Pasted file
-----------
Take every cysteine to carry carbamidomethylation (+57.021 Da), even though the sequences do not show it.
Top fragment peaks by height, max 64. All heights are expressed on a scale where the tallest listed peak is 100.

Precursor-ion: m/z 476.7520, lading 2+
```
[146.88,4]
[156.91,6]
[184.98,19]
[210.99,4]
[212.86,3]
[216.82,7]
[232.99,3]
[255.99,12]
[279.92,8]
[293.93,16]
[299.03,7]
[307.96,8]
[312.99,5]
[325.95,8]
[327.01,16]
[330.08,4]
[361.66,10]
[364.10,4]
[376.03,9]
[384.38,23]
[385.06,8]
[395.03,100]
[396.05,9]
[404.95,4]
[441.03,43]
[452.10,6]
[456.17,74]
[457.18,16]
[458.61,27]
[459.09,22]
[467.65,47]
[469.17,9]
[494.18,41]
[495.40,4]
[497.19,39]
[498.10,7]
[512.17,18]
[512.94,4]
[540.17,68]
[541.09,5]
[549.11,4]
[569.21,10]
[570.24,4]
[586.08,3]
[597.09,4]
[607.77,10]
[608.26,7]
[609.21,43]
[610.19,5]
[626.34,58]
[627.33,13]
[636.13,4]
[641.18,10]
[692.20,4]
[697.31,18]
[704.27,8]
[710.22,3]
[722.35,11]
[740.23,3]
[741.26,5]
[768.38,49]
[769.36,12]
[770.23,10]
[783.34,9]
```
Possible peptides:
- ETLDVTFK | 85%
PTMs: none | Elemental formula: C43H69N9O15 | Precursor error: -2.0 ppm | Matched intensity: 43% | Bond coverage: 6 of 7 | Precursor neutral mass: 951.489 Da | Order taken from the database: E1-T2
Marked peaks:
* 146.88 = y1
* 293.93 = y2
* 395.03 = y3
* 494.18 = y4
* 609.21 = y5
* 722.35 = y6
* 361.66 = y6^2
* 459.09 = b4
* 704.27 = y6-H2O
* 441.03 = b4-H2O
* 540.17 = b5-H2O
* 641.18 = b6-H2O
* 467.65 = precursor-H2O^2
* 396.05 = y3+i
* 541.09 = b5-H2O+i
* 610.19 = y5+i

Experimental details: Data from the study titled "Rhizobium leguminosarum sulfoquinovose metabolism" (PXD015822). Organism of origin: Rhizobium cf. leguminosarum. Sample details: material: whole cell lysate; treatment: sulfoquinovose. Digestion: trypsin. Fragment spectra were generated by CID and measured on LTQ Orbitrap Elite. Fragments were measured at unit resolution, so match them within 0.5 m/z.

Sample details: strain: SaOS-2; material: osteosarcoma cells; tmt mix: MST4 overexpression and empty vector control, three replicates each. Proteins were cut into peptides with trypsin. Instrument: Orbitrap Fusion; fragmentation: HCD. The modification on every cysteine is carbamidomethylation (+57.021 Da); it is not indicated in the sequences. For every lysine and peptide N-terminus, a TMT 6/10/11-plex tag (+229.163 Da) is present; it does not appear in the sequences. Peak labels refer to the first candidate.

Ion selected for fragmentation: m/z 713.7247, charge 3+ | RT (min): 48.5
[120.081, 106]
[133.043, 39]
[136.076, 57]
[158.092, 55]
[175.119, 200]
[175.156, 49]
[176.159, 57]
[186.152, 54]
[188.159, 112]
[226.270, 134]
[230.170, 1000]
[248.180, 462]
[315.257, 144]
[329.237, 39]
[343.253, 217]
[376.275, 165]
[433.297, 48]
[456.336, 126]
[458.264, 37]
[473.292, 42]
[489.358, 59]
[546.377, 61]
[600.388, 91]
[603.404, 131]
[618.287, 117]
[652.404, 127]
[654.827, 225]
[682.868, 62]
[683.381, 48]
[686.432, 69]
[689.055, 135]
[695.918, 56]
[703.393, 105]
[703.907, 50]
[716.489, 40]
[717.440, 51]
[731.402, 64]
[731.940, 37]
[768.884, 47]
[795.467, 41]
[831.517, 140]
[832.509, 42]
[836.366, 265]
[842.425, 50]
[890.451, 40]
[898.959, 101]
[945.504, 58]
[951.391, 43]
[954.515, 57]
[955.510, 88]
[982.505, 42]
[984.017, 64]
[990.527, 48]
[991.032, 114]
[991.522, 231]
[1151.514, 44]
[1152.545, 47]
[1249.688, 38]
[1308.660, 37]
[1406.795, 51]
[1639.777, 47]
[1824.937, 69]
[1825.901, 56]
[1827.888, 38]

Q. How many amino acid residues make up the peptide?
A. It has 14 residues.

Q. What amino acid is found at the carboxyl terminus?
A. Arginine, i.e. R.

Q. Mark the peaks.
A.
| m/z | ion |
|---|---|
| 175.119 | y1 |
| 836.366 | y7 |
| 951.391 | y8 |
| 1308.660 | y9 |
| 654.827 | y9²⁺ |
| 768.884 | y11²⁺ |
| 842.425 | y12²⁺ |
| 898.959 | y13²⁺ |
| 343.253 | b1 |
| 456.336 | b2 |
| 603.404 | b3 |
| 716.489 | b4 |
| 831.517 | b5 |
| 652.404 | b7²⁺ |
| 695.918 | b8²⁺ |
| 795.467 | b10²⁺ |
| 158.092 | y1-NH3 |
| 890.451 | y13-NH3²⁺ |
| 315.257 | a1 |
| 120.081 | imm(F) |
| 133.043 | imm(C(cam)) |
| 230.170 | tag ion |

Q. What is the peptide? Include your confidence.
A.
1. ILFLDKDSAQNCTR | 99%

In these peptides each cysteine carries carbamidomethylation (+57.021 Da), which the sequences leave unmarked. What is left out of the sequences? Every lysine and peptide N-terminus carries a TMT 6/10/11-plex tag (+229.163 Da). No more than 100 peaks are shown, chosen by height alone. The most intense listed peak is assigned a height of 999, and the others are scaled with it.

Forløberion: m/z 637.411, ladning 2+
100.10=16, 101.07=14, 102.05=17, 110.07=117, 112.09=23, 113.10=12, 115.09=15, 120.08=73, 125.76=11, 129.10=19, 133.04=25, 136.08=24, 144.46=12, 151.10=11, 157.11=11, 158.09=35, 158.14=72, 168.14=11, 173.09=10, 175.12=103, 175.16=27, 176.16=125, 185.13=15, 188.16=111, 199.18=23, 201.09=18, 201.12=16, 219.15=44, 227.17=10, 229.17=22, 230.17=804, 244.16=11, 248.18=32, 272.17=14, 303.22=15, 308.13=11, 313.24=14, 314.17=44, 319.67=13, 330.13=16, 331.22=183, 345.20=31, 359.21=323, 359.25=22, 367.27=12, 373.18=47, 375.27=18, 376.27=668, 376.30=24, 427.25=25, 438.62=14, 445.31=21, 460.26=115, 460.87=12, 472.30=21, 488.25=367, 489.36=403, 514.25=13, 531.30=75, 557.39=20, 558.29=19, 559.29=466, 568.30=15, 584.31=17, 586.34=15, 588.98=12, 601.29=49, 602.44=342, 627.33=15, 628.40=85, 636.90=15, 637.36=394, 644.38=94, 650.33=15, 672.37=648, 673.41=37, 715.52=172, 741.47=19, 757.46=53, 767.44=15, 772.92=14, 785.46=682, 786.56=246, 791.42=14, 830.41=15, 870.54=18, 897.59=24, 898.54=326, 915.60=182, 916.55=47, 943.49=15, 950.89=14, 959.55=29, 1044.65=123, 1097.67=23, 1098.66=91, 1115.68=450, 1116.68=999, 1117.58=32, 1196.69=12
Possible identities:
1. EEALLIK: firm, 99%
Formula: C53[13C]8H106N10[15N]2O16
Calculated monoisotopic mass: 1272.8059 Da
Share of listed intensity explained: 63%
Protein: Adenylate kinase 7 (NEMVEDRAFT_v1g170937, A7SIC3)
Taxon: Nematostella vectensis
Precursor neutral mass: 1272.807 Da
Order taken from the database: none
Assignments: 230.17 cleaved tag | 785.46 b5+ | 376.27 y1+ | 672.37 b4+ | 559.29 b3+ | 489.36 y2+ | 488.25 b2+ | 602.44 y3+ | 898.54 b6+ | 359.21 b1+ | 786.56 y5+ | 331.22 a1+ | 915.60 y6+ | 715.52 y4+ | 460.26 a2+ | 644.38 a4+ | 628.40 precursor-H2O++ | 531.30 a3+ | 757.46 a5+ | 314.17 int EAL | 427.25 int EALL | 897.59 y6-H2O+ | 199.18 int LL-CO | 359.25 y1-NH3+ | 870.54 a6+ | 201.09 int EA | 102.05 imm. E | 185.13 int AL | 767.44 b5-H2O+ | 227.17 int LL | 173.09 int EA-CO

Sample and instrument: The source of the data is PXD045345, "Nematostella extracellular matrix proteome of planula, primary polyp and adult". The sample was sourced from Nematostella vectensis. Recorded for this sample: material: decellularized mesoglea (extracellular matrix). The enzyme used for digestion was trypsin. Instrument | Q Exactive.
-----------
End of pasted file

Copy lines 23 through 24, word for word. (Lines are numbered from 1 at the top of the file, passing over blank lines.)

[376.03,9]
[384.38,23]